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First Nations designer Bobbi Lockyer is striving to create a more colourful and inclusive world

Photography by Bobbi Lockyer

Words by Gabrielle O’Hagan

“Influenced by the stories of the past, the colours of country and the waves of the ocean… my art refuses to be defined by conventional means.”

Fashion Journal is proud to continue an ongoing partnership with First Nations Fashion and Design aimed at highlighting and amplifying First Nations voices, talent, culture and stories across the industry. Fashion Journal acknowledges the Aboriginal and Torres Strait Islander peoples as the first Australians and traditional custodians of the lands on which we live, learn and work. We pay our respects to their Elders past, present and emerging.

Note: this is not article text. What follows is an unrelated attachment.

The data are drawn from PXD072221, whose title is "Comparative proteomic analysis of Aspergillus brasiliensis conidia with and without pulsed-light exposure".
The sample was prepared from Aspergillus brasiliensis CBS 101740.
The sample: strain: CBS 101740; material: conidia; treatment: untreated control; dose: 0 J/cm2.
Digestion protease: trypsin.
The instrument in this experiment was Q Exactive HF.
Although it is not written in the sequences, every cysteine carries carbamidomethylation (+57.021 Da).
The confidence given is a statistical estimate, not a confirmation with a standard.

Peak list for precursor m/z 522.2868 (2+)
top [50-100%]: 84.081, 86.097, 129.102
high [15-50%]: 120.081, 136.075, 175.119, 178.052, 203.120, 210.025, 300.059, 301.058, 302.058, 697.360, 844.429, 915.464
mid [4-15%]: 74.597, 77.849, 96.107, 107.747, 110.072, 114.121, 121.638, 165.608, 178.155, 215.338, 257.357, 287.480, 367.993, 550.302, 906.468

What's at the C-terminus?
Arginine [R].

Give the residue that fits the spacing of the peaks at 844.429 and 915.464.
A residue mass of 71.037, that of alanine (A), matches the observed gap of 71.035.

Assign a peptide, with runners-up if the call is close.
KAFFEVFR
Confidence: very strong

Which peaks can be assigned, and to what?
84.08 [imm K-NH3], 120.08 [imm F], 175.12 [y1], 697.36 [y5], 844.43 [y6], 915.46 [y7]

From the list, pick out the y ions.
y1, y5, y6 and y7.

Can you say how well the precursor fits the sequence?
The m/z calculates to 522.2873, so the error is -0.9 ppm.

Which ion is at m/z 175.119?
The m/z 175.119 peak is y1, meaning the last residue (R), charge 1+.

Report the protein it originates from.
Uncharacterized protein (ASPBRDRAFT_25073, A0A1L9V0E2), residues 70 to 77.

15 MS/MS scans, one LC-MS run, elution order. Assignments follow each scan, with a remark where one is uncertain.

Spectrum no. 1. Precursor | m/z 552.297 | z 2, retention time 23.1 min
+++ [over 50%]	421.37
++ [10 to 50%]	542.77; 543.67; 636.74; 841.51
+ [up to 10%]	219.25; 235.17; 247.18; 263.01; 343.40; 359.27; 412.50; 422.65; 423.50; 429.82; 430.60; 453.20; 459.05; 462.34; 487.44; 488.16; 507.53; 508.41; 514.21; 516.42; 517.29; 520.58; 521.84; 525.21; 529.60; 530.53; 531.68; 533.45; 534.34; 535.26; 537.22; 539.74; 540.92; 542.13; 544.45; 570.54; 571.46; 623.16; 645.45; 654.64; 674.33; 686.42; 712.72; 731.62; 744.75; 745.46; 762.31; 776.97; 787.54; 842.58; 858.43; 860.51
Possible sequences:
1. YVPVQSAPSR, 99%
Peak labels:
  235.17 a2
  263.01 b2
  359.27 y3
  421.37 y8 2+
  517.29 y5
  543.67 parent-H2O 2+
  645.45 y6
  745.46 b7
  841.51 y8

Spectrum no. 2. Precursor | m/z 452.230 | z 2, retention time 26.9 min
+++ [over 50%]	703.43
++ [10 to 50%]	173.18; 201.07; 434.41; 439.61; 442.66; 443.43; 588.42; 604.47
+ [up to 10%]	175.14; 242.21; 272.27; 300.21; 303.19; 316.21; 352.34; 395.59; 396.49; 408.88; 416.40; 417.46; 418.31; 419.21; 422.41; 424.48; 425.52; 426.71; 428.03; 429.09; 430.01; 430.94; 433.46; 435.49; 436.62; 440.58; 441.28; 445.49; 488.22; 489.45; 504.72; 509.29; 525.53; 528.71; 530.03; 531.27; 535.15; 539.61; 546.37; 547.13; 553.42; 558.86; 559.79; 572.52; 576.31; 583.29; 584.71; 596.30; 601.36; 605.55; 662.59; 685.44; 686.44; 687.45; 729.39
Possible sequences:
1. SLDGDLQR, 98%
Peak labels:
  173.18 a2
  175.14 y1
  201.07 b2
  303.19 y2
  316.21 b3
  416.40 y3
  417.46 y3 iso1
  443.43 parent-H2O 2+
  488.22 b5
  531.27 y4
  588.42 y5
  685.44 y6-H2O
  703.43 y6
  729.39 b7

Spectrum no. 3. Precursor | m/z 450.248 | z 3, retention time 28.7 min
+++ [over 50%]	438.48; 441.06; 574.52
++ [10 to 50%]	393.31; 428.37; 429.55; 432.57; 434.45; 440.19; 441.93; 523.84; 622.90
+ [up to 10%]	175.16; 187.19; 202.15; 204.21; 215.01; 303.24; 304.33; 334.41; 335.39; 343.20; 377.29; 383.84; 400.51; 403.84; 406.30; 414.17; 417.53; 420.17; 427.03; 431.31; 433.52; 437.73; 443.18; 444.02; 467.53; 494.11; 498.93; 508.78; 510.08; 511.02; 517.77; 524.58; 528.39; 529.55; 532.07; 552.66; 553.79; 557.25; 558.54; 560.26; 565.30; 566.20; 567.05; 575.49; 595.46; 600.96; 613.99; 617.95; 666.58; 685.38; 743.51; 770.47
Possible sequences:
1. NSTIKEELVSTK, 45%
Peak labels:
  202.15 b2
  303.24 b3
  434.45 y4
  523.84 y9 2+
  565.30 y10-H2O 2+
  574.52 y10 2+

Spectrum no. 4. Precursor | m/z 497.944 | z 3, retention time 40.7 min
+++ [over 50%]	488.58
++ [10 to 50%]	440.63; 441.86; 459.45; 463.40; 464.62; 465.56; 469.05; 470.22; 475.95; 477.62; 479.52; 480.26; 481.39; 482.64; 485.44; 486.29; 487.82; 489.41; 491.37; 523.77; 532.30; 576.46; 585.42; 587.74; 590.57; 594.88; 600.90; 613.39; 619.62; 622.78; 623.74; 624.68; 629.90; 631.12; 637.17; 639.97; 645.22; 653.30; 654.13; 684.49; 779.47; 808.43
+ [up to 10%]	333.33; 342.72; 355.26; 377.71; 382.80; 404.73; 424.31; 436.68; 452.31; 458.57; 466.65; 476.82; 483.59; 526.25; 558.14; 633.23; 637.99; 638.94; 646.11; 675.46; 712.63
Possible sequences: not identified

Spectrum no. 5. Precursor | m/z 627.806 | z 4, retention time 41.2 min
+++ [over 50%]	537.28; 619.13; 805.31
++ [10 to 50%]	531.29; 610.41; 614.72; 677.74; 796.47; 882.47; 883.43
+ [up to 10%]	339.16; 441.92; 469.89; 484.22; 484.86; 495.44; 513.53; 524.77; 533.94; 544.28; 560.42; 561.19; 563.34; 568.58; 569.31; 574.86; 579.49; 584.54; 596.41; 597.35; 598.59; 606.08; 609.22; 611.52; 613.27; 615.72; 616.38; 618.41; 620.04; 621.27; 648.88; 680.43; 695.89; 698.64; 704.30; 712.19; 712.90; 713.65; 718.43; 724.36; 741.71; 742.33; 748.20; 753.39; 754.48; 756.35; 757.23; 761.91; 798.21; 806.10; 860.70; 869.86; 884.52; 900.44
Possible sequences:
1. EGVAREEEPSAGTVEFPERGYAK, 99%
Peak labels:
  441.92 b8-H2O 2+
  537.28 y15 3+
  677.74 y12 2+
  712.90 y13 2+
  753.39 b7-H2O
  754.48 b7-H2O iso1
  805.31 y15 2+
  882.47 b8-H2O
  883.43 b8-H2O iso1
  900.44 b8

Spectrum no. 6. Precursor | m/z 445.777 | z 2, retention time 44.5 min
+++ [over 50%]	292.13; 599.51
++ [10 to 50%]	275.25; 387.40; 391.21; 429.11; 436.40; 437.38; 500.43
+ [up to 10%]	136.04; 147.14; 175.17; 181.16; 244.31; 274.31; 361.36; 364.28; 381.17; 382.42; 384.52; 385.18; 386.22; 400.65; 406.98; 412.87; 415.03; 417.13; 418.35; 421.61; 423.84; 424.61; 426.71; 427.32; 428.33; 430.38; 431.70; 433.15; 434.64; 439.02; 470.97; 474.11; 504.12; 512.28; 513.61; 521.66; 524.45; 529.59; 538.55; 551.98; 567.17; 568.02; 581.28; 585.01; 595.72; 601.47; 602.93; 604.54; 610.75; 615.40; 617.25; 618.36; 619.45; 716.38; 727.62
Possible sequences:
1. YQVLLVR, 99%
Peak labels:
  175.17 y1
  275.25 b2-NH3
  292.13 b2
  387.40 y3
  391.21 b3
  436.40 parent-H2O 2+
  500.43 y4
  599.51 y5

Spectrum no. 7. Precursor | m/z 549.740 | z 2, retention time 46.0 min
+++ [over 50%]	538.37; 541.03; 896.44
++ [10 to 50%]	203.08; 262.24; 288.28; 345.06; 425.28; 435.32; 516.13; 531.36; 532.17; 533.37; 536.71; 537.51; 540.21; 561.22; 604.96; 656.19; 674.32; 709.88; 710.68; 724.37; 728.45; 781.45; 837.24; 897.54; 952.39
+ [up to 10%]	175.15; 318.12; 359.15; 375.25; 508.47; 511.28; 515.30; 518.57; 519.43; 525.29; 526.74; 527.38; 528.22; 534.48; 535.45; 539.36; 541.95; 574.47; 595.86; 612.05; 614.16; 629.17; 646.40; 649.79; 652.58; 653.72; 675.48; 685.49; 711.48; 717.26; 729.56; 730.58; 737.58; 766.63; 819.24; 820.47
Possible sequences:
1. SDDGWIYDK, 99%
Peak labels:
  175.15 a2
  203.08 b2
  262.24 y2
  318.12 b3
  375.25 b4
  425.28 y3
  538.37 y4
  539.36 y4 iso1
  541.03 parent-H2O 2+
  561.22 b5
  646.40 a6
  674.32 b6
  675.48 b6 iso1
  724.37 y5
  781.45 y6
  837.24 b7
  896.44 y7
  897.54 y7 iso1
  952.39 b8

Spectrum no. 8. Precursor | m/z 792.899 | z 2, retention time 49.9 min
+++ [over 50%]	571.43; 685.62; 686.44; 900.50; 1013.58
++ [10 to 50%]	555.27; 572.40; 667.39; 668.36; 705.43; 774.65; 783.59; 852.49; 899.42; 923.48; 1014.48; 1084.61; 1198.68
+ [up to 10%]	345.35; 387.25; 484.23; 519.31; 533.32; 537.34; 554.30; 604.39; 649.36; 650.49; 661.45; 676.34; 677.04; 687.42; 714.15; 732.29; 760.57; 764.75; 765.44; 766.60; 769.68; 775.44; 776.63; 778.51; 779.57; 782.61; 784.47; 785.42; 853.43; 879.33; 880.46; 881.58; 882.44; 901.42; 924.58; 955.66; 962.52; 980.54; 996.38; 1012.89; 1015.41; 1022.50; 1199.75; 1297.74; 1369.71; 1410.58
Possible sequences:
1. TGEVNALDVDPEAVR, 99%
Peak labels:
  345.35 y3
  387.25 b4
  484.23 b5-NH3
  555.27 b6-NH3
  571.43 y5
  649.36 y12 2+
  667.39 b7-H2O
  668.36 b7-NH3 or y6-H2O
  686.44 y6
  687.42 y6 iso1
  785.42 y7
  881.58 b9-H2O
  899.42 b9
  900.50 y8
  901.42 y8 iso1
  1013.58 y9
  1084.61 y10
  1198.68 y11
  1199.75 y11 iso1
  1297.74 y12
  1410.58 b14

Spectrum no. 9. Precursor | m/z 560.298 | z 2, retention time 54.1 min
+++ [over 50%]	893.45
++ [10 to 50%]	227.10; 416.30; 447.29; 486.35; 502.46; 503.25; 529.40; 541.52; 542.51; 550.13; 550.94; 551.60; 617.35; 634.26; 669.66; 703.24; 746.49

Bobbi Lockyer, a proud First Nations artist and winner of the 2021 NAIDOC National Artist of the Year award, is about to launch her clothing label, Gantharri. Meaning both ‘queen bee’ and ‘grandmother’ in Ngarluma language, Gantharri is a loving tribute to Bobbi’s family, heritage, and culture.

From a young age, Bobbi expressed a passion for all things creative. She had a strong affinity for a variety of different creative mediums, including Aboriginal art, fine art, photography and fashion. Earlier this year, she joined First Nations community organisation Blak Lens, alongside an impressive array of emerging and established photographers. Now, her dream of starting her own fashion label is being realised. Inspired by her family and the environment, Bobbi is designing thoughtfully made, gender and size-inclusive clothing.